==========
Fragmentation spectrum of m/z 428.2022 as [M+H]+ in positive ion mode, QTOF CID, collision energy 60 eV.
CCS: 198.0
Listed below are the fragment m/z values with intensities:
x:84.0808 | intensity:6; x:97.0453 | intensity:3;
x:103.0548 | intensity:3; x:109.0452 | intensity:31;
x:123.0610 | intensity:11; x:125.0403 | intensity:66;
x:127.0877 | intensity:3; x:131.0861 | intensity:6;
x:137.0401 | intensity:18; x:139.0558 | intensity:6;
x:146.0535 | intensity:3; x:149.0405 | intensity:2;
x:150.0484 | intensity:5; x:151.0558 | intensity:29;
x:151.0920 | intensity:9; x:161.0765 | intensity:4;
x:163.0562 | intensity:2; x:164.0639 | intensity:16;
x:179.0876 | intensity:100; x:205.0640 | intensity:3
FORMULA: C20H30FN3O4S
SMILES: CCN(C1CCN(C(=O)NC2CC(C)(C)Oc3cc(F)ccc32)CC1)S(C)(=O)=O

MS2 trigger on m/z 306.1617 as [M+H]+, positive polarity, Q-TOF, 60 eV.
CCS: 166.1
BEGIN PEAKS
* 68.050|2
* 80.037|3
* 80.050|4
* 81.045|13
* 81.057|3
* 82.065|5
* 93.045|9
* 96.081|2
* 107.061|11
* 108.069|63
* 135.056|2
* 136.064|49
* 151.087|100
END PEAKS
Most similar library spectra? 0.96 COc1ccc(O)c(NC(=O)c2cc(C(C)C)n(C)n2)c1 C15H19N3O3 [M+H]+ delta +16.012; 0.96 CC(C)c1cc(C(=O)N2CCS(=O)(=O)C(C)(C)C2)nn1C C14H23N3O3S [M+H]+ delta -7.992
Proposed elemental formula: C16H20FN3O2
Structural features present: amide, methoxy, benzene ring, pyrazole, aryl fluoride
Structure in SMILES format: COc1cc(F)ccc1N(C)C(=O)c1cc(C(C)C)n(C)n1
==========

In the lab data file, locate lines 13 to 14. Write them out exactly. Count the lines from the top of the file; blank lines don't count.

x:179.0876 | intensity:100; x:205.0640 | intensity:3
FORMULA: C20H30FN3O4S